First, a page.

More of a modern retelling of “Rapunzel” than a stereotypical teenage love saga, Everything, Everything by the queen of contemporary literature, Nicola Yoon, voices a coming-of-age story. The story is narrated through the voice of Madeline Whittier, who suffers from a rare disease called SCID, or severe combined immunodeficiency. She hasn’t left her house in 17 years, and anyone who comes in must go through an airlock and long sanitation process before entering the contaminant-free home. Later in the story, we discover that her brother and father were killed in an accident when she was a baby, so her only relationships are with her mother and her nurse, Carla. Madeline is extremely cooperative and accepting of her isolated life, reading books, taking classes online, and spending time with her mum. That changes when Olly moves in next door. They catch each other’s eyes through the window, and through a series of pebble throwing and messages on windows, emails and social media chats they strike up a friendship over the Internet and eventually fall in love. For the first time in her life, Madeline wants more than what her safe, sanitised existence can give her. She struggles to decide whether it’s worth risking her life to experience it fully. Her physical and emotional journey reveals much about who she is and the lives of those she loves.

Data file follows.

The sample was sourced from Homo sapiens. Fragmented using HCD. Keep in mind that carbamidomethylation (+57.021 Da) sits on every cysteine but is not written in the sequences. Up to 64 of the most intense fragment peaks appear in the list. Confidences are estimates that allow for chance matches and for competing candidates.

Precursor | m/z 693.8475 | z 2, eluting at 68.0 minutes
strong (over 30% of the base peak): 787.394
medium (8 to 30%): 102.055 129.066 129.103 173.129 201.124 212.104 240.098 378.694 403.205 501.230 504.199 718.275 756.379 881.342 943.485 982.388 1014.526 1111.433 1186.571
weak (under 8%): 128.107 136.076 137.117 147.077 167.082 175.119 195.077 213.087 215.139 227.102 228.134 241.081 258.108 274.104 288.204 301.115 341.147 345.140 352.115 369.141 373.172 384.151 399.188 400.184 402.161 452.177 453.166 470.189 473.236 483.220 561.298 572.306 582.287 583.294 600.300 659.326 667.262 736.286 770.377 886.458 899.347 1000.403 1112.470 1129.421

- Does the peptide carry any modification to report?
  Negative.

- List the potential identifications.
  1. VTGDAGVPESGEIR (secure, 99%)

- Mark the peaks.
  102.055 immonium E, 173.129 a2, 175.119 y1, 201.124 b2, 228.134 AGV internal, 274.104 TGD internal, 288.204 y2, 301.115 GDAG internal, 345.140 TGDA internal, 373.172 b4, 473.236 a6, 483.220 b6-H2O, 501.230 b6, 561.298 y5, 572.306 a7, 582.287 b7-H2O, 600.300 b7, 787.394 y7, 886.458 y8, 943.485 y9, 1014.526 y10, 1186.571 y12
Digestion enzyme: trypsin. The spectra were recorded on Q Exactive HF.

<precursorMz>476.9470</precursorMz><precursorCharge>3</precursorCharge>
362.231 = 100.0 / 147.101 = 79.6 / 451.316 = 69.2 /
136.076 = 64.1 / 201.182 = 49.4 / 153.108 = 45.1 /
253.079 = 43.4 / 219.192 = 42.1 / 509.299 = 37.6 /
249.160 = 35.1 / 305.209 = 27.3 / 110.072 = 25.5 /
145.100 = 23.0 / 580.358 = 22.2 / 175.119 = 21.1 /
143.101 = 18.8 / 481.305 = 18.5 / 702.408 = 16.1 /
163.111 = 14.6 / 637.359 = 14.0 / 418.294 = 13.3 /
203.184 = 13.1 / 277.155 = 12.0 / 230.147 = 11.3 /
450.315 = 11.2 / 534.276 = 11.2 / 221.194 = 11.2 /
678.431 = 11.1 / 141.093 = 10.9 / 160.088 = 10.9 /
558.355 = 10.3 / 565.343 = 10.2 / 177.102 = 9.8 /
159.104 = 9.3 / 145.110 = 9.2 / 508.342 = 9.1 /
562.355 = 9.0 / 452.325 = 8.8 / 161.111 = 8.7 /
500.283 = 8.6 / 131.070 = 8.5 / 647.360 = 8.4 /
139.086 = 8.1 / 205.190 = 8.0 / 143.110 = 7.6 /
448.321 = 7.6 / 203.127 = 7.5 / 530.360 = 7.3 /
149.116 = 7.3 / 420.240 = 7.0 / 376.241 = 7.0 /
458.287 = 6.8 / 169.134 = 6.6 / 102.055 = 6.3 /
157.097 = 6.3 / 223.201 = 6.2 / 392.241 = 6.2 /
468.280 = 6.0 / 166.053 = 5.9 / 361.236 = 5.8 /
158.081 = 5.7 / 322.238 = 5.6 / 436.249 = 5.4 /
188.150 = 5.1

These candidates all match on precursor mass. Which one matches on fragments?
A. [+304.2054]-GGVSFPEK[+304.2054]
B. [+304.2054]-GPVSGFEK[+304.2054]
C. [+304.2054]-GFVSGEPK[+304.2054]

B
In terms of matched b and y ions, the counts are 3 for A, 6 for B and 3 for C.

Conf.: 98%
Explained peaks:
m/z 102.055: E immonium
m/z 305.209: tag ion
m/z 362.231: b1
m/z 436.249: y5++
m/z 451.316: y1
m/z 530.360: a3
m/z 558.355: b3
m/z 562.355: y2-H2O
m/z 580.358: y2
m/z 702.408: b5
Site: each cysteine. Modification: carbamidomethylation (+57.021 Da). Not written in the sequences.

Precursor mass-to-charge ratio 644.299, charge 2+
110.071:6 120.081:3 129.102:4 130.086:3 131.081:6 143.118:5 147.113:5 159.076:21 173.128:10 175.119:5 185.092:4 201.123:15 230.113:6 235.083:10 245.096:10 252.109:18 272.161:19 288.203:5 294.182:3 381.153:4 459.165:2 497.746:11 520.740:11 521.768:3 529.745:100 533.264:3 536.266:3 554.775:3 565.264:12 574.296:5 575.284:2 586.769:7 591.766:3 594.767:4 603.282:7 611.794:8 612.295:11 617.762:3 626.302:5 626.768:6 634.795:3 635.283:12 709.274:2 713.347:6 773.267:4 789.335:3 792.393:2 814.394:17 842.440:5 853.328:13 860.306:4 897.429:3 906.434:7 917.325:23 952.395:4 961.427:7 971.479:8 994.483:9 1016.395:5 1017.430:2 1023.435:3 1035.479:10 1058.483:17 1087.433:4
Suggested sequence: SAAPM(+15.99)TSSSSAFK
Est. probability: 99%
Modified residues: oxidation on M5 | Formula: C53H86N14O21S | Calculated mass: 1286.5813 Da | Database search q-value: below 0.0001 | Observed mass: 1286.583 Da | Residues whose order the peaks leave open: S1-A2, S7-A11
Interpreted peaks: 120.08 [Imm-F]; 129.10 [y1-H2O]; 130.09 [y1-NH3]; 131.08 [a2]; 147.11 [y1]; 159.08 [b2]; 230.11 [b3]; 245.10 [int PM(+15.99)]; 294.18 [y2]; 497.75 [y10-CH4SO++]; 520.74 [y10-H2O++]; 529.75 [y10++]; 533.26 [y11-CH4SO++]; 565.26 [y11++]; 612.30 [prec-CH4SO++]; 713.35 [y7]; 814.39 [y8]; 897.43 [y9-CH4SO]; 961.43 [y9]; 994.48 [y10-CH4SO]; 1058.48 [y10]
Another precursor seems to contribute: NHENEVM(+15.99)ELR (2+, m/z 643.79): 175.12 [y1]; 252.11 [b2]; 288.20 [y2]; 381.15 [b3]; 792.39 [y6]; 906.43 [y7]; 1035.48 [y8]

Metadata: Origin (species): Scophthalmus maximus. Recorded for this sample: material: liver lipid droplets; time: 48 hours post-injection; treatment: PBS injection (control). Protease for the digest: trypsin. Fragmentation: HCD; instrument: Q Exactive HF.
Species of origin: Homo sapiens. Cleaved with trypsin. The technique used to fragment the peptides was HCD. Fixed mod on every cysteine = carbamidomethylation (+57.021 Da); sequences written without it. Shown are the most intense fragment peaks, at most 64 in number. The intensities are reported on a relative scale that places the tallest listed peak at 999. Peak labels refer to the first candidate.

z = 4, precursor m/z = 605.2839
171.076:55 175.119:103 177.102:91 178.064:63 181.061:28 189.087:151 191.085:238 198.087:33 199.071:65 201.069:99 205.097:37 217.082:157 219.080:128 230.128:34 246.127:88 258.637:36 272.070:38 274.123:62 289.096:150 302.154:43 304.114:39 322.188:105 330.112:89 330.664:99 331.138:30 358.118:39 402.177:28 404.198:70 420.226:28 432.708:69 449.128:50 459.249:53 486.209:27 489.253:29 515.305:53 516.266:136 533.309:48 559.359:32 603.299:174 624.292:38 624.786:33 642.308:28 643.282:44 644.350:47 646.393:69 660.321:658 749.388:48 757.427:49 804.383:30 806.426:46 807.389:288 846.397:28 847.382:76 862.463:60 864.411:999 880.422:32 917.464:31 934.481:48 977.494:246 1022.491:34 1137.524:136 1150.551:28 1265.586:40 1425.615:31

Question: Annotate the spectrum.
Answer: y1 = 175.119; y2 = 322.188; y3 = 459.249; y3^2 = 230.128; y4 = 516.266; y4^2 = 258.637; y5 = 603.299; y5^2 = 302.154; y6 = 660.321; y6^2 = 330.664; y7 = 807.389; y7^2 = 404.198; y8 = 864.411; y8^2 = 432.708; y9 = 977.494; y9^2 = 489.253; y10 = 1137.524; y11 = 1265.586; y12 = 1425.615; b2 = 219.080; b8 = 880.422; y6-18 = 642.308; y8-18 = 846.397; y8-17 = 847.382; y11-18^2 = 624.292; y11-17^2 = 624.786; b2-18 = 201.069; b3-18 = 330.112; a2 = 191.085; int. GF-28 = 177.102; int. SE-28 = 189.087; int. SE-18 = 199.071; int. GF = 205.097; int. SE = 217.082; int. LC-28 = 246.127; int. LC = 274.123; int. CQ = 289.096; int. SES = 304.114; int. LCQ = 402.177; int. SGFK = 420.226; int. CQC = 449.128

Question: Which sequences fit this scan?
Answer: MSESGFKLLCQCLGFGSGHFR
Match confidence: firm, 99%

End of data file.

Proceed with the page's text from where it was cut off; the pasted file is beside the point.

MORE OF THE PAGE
Nicola Yoon uses Madeline’s disease to good consequence this way. So when Madeline meets Olly, the reader truly anticipates how it would jiggle up her world. She doesn’t come across as an archetypal hormonal teen. We feel how badly she wants to see the exterior world and experience things, even if those involvements could cause her pain, emotionally and physically. Olly, the boy next door, is a good, concerned and compassionate character who’s dealing with an abusive, alcoholic father. Even though he and Madeline fall for each other pretty swiftly, it’s believable because they’re both in ill-fated, isolating circumstances and find solace in each other.
The book is suitable for anyone who is matured enough to understand the circumstances that the book represents. The minor graphic content (in the form of sexual contact) is completely up to the discretion of the guardian or parent. All in all, this un-put-down-able book is a must read and makes us understand how health is the largest wealth and urges us to seize the day and yearn for Everything, Everything!